An anecdote from another consultant this week really resonated with me. He had a meeting with a C-level executive at a major client about an aspect of sustainability (you'll have guessed by now that I'm being deliberately vague to protect my colleague). The executive got rather hot under the collar because the consultant asked questions pertaining to the level of leadership on this issue. The meeting didn't end well.
This has happened to me many a time - at middle or senior management levels. When I used to do simple waste minimisation visits on behalf of the now defunct Envirowise, there was always the point where I was taken to the operations manager or production manager as the environmental manager, who had typically invited me in, couldn't answer the questions. So I would sit in the former's office, politely working through my questions while the temperature plummeted. Fierce glances would be fired at the environmental manager who would eventually cut the meeting short.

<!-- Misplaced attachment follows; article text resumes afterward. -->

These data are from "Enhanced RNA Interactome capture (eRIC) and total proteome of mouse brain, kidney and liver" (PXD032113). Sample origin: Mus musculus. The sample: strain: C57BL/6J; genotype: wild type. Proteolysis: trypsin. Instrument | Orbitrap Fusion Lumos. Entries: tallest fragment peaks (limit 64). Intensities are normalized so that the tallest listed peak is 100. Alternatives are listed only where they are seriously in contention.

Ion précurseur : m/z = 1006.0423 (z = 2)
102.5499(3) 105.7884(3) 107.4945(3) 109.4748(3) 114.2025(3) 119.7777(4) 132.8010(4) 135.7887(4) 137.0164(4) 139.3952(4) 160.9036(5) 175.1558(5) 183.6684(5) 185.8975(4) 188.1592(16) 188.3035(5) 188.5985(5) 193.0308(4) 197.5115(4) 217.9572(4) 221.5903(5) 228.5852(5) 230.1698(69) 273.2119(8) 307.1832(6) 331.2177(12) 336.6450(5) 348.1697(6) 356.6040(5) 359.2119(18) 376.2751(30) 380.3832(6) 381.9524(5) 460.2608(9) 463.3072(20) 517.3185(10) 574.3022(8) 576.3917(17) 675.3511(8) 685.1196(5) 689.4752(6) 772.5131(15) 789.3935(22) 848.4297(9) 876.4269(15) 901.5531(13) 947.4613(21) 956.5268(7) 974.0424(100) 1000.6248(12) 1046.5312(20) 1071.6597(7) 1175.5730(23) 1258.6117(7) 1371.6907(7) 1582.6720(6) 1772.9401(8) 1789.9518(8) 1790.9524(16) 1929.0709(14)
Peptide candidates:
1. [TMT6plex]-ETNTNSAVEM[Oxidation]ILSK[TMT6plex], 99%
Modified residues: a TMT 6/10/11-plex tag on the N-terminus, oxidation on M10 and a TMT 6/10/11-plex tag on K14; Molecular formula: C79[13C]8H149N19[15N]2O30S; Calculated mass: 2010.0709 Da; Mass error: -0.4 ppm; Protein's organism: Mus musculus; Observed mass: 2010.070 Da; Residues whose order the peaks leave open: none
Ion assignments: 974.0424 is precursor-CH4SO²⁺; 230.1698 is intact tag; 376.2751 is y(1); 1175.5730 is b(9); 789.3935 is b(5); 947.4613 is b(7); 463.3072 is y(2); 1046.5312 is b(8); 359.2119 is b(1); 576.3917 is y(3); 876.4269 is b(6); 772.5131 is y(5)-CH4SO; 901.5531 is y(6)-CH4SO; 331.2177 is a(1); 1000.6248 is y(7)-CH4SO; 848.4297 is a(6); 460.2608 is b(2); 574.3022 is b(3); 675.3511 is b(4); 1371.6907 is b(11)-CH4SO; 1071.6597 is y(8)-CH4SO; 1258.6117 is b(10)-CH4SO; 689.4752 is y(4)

There's a big lesson for sustainability practitioners here - whether internal or external. People don't like to be challenged on their own patch. And the further up the reporting chain you go, the worse it gets.
This is exacerbated by the fact that many senior managers see paying lip service to sustainability as 'leadership'. It's not - leadership on sustainability almost always involves driving step changes in the way the organisation operates, not just finding the right words.
Unless you have built up a really trusting relationship with that individual, if you even imply that the putative 'leader' is not really leading, things can get very heated, very quickly.
My preferred approach is to help the leader work out for themselves what they need to be doing. Easier said than done, but it does work - and without any bruised egos.